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Commodity Insight: push-and-pull marketplace – AgriNews

By on September 14, 2022 0

There were three stories this week that made headlines and caught the attention of investors, traders and agricultural producers.

One was the Federal Reserve meeting held in Jackson Hole, Wyoming, where everyone was hoping for a hint of further interest rate hikes.

The second big story was about Pro Farmer’s annual round to assess the quality and size of this year’s corn and soybeans.

The latest story was about the nuclear power plant in Ukraine which was about to become a disaster.

This week has been all about the market push and pull amid this news and the impact this could have on stocks, bonds, currencies and commodities.

Here are some of the headlines that have greeted investors, traders and agricultural producers about the nuclear power plant in Ukraine: According to The Sun, Britain’s largest newspaper, “Europe’s largest nuclear power plant has been disconnected from power grid for the first time amid fears of a Chernobyl-like disaster, Ukraine’s state-owned energy company said.

And on August 26, as a weekend approached, this headline caught my eye as I was about to end the day: “Fears of potential nuclear disaster in Ukraine intensify.

Such a title did not send me into the weekend with the certainty that the crisis is over. I view the Ukrainian nuclear situation as a ticking time bomb – and an extremely bullish one – for grain markets.

When a similar crisis took place in Chernobyl 36 years ago, wheat prices shot up almost 50% in a short time.

Could a similar scenario happen again? Time will tell us.

The Jackson Hole Economic Symposium is an annual event held in Wyoming since 1981 and sponsored by the Federal Reserve Bank of Kansas City. It is one of the oldest central banking conferences in the world. It’s a big problem.

A year ago at the symposium, Fed Chairman Jerome Powell expected inflation to decline as the country was still hampered by the COVID-19 pandemic.

But, as we all know by now, Powell and the Fed were horribly wrong with such a forecast. Today, inflation is at its highest level in 40 years and the Fed is pushing interest rates up at a pace not seen in four decades.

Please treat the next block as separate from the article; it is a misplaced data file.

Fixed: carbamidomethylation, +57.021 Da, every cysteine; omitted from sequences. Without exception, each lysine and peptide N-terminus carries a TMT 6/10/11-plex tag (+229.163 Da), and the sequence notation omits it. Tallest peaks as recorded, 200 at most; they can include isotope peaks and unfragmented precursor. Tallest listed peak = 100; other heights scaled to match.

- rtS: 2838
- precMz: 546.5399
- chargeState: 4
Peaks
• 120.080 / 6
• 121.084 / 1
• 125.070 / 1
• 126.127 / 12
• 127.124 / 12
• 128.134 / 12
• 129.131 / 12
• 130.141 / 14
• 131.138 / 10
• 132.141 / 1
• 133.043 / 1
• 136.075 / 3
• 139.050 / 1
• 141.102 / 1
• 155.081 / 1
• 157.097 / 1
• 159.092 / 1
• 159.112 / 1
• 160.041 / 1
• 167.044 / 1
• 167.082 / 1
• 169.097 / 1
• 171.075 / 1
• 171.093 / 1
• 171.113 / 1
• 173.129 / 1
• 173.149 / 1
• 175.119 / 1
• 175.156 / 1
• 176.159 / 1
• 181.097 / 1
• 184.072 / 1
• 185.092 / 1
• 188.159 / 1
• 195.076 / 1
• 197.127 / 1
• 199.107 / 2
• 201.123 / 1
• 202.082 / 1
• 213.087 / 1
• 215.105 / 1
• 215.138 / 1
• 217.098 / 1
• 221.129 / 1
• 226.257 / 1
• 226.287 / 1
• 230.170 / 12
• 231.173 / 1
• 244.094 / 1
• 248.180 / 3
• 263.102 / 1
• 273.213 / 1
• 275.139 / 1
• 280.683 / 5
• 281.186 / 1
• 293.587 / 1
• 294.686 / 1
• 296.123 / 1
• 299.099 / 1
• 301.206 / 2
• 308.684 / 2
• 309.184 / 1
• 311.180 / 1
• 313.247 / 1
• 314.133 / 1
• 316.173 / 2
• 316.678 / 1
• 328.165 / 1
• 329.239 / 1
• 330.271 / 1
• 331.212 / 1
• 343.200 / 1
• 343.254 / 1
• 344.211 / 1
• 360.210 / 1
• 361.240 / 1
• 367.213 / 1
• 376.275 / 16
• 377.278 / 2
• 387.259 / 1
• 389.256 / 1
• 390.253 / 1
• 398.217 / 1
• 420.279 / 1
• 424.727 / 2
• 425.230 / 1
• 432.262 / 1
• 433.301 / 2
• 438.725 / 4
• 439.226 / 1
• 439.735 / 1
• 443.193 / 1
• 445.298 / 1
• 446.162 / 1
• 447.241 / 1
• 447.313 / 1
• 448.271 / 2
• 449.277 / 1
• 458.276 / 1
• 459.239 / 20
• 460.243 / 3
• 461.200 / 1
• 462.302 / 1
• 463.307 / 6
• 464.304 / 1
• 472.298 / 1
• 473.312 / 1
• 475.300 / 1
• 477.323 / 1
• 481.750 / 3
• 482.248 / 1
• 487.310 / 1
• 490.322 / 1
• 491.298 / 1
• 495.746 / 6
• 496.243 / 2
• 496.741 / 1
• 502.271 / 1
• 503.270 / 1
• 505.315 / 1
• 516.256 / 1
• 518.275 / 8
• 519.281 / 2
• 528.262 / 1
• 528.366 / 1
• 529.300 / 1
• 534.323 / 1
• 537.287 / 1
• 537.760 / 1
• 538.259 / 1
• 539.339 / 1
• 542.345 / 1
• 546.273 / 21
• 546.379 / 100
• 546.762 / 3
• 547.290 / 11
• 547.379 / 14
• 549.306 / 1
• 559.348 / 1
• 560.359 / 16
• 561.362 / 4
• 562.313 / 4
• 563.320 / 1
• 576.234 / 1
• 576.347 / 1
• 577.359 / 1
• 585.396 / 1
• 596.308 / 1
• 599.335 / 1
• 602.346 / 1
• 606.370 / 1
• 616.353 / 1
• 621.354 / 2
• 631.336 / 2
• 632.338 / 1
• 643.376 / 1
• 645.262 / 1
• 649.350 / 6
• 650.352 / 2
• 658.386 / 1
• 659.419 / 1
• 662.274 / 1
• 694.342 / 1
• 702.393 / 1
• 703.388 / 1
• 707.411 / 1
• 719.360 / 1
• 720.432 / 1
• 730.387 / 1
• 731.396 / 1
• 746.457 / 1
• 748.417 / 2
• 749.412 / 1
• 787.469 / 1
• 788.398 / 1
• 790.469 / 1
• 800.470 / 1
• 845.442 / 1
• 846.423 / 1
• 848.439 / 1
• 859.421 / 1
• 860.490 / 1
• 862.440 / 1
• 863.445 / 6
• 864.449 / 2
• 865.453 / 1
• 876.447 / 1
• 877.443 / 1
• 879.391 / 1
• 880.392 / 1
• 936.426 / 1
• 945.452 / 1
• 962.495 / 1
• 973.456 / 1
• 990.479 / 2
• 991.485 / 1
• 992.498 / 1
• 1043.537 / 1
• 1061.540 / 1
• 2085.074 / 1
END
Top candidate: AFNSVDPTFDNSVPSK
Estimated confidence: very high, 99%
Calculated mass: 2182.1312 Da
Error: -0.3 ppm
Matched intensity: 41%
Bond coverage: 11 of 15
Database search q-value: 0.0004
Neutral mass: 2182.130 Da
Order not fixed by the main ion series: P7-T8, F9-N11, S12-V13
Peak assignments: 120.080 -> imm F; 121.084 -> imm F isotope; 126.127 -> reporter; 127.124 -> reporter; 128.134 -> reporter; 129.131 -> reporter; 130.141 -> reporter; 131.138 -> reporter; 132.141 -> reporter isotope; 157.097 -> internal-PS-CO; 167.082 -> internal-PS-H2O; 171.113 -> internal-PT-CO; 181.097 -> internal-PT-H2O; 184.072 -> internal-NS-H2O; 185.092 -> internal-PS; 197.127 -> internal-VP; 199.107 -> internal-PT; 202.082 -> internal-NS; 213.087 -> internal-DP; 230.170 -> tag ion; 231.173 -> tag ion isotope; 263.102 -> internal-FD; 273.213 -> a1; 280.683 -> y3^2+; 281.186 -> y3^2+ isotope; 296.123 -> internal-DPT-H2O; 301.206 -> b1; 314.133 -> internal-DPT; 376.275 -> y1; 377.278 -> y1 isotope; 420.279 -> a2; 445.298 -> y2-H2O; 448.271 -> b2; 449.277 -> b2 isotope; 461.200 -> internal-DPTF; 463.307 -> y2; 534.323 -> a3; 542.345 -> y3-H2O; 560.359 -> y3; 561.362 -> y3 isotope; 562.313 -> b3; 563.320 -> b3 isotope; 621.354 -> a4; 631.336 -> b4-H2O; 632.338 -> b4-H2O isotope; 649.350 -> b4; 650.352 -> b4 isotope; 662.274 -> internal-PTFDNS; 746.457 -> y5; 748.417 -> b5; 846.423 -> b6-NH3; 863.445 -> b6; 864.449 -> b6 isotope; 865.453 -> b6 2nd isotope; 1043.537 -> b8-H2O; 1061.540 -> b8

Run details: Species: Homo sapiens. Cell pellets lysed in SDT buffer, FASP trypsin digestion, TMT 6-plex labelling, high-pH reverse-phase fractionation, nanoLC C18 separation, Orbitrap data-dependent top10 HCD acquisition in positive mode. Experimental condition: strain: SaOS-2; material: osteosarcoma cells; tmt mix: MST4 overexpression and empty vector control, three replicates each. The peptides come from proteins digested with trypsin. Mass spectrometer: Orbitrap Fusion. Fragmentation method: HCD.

In his long-awaited Jackson Hole speech, Powell said: “While higher interest rates, slower growth and looser labor market conditions will reduce inflation, they will also hurt households and These are the unfortunate costs of reducing inflation, but a failure to restore price stability would mean far greater pain.

When Powell’s words made headlines, virtually every market fell, led by the stock market.

The weakness in equities spilled over into the metals and crude oil markets. There was also red ink along with a host of other markets.

The weakness was hardly a surprise since Powell forcefully stated that higher rates “will bring pain to households and businesses.”

In the world of economics, the pain is bearish, plain and simple. And Powell used the word pain twice in his speech.

The Pro Farmer Tour predicted U.S. corn yields will average 168.1 bushels per acre, down from the U.S. Department of Agriculture forecast of 175.4 a month ago. Soybean yields were pegged at 51.7 bushels per acre, down just 0.2 from the USDA’s last estimate.

I view the data as long-term bullish for corn and less than bullish for soybean prices. Yet it is the USDA estimates of corn and soybean yields that matter most. And the USDA won’t weigh on yields until September’s report on global agricultural supply and demand estimates. It remains to be seen, in other words, whether or not the USDA will agree with Pro Farmer’s data.

In my view, the big story is that the Fed is on its way to raising rates higher to fight inflation. One of Wall Street’s oldest and most accurate sayings is, “Don’t fight the Fed.”

The reason is simple.

Historically, the Fed always gets what it wants. If the Fed wants lower inflation with a slower economy, more unemployment, and more pain for consumers and businesses, it will get what it wants.

In such an environment, markets on all sides will find it difficult to rally. And the only force that can trump the Fed would be a nuclear disaster in Ukraine that would send grain prices skyrocketing.

The market push and pull will only intensify in the coming period.